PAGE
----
“Getting things kicked-off in December just wasn’t tenable for water users trying to make decisions about their operations,” Ostidek said. “And, frankly, that put all of us in a crunch to do things very quickly, and maybe not as well as they could have been done if we had more time.”

To address these issues, the SCPP will open applications for the 2024 program starting in October. Ris said this will help provide some “operational certainty” for water users.

Another aspect that will be revised is the pricing mechanism. This year’s SCPP is paying ranchers and farmers about $150 per acre-foot of water saved, which was based on the median payments allocated under the pilot program, The Colorado Sun reported. However, ranchers and farmers have been getting paid nearly $394 per acre-foot on average.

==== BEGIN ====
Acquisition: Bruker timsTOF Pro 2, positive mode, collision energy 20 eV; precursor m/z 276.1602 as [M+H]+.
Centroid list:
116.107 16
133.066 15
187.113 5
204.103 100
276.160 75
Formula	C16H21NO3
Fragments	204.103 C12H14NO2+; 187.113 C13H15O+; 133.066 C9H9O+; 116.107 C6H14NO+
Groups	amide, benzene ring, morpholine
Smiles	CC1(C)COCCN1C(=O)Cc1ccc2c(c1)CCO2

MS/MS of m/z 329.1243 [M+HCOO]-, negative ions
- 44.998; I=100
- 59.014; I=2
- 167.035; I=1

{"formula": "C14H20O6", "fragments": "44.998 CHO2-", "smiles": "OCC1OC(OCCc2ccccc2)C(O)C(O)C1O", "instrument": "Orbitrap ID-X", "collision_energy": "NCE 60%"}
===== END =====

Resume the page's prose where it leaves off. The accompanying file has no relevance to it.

The program is also looking to incorporate more technology to address data and efficiency gaps in the system. Some target areas include creating drought-resilience tools and implementing conservation strategies that address the needs of rural communities along the lower Colorado River Basin, like in northern Arizona. 

“At the end of the day, the people who are most impacted by these decisions are often the most vulnerable members of our communities and the most underserved,” Central Arizona Water Conservation Board member Ylenia Aguilar said. 

Map credit: AGU